Yeah, I see perfectly the philosophy of ‘might makes right’ but don’t go complaining when people compare your methods to the Nazis because that’s the glaring truth , is it not?

      • aparisian
        May 7, 2010, 5:19 am

        The Golan heights/Jerusalem are occupied territories under International law, so lets Israel consider it as it wish.

      • thankgodimatheist
        May 7, 2010, 5:19 am

        eee
        I’m quite satisfied thatI got you to state clearly how it works in the Zionist mind and the philosophy and the principles you and your country live by. It ain’t pretty but it’s not up to me to judge buty to whomever is reading your prose..

      • Sumud
        May 7, 2010, 5:22 am

        “Moshe Dayan’s so called “admission” is BS. It was published way after his death by one source and is hardly credible.”

        You adolescent twerp, whenever you hear something you don’t like you pretend it’s made up.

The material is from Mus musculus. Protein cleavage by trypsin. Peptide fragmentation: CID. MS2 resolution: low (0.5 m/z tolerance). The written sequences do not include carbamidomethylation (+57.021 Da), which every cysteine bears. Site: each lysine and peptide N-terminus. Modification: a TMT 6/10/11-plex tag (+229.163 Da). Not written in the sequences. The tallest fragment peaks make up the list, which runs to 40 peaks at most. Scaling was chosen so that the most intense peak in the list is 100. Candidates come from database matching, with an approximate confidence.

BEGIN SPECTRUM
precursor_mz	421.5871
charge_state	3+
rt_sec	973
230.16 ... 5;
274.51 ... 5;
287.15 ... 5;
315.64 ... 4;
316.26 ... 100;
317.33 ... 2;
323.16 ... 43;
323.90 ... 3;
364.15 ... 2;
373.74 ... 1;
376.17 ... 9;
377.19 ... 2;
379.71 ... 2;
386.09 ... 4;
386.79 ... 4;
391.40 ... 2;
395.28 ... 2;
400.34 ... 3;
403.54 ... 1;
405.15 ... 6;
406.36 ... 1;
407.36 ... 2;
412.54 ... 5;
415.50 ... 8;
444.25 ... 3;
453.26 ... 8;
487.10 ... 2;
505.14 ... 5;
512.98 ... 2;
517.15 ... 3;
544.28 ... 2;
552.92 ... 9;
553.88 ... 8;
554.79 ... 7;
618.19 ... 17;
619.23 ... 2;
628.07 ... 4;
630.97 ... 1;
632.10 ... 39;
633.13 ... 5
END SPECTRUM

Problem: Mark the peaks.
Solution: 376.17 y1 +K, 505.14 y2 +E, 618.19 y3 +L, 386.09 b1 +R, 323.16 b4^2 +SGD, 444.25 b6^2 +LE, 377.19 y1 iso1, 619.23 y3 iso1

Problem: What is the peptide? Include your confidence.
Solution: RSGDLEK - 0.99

“After all, I know how at least 80 percent of the clashes there started. In my opinion, more than 80 percent, but let’s talk about 80 percent. It went this way: We would send a tractor to plow some area where it wasn’t possible to do anything, in the demilitarized area, and knew in advance that the Syrians would start to shoot. If they didn’t shoot, we would tell the tractor to advance farther, until in the end the Syrians would get annoyed and shoot. And then we would use artillery and later the air force also, and that’s how it was. I did that, and Laskov and Czera did that, and Yitzhak did that, but it seemed to me that the person who most enjoyed these games was Dado. We thought that we could change the lines of the ceasefire accords by military actions that were less than war. That is, to seize some territory and hold it until the enemy despairs and gives it to us.”
        link to en.wikipedia.org

        His daughter actually verified the interview was authentic:
        “General Dayan died in 1981. But in conversations with a young reporter five years earlier, he said he regretted not having stuck to his initial opposition to storming the Golan Heights. There really was no pressing reason to do so, he said, because many of the firefights with the Syrians were deliberately provoked by Israel, and the kibbutz residents who pressed the Government to take the Golan Heights did so less for security than for the farmland.